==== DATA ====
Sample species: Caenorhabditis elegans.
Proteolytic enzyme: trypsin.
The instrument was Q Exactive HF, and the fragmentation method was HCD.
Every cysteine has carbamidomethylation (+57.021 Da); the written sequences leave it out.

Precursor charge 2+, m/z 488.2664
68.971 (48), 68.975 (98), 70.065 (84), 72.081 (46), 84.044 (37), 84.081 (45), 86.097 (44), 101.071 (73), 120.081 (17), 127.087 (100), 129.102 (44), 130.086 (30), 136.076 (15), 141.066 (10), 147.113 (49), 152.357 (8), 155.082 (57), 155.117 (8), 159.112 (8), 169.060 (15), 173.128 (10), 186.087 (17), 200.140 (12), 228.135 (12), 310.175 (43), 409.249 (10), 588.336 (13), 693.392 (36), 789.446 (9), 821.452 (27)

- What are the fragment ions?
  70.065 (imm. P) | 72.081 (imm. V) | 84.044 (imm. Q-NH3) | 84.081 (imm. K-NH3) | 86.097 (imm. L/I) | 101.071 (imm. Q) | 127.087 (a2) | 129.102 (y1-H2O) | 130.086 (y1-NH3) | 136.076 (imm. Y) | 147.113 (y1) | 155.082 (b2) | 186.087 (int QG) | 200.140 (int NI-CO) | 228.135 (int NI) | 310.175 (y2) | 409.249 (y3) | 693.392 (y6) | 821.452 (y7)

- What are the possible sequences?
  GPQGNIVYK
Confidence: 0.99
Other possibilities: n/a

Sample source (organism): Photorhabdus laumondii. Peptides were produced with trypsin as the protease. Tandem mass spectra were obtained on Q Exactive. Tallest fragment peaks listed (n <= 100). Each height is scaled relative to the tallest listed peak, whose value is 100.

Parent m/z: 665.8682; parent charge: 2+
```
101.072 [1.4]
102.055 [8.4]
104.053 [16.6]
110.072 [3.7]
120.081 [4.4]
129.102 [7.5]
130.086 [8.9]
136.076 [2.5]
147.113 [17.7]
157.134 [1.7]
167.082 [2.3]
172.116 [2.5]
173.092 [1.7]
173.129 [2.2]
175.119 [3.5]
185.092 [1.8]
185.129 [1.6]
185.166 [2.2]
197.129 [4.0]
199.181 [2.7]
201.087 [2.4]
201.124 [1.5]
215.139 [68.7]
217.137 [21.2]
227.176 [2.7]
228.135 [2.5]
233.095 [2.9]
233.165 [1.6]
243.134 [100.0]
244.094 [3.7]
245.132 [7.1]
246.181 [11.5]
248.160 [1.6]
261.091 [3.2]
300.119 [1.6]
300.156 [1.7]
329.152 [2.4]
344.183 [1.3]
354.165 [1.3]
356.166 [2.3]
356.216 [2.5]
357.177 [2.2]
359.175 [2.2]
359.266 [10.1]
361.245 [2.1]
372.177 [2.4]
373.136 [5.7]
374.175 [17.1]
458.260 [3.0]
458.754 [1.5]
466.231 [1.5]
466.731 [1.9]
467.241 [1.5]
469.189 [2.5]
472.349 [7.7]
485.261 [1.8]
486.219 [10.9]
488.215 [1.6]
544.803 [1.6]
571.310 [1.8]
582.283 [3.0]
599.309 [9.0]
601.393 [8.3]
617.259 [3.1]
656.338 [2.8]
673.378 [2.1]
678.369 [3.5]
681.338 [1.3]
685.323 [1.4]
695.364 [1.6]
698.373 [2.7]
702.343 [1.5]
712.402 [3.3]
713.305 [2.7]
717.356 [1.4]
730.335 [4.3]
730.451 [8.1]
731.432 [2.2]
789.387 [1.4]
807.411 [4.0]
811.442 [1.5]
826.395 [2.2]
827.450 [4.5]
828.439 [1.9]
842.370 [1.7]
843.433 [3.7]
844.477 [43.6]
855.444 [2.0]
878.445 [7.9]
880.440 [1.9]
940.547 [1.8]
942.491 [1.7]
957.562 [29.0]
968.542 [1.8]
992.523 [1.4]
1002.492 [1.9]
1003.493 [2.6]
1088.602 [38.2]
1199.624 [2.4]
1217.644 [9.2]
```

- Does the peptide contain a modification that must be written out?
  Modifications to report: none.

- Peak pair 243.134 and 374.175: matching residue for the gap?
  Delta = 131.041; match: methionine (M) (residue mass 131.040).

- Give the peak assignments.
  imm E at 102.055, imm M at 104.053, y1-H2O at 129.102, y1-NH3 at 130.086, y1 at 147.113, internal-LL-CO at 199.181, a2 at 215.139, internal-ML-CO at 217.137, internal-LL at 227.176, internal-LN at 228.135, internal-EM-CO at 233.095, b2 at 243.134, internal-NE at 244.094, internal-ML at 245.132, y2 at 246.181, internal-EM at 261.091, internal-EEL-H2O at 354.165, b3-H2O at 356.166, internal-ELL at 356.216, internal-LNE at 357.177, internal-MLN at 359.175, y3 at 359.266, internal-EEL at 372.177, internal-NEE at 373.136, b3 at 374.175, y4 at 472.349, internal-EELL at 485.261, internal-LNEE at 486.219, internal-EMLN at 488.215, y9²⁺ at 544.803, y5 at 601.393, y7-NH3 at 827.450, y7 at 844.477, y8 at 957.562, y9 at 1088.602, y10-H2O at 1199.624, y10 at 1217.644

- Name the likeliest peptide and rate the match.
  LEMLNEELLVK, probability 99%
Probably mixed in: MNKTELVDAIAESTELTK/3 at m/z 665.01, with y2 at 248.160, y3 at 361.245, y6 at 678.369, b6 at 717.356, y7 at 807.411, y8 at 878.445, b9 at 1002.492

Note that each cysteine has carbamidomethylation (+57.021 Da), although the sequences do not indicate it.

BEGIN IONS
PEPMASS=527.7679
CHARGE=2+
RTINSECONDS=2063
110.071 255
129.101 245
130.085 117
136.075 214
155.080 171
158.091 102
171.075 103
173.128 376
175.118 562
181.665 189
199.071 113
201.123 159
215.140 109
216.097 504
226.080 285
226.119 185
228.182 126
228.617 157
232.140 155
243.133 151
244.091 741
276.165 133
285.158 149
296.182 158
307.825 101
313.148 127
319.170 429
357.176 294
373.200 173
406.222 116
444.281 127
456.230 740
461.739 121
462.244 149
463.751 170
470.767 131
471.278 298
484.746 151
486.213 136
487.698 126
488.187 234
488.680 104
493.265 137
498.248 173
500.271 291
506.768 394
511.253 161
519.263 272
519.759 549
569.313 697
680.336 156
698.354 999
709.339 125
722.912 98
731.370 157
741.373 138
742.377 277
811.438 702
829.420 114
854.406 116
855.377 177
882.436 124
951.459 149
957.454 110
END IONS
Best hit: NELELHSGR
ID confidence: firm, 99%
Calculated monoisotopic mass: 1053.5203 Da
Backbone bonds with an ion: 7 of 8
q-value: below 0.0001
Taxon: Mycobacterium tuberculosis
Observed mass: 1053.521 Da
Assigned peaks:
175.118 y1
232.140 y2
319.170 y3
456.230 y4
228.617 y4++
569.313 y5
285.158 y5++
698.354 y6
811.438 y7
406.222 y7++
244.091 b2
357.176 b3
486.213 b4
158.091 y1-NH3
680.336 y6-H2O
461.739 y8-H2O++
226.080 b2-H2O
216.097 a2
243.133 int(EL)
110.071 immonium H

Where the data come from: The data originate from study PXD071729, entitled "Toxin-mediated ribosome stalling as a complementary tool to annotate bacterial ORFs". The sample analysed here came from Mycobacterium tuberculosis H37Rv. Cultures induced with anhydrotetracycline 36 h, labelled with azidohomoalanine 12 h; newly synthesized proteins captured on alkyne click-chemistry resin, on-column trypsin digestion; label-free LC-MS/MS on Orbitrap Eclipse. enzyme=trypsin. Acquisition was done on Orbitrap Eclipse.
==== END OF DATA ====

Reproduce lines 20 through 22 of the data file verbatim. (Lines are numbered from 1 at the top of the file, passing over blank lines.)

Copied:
120.081 [4.4]
129.102 [7.5]
130.086 [8.9]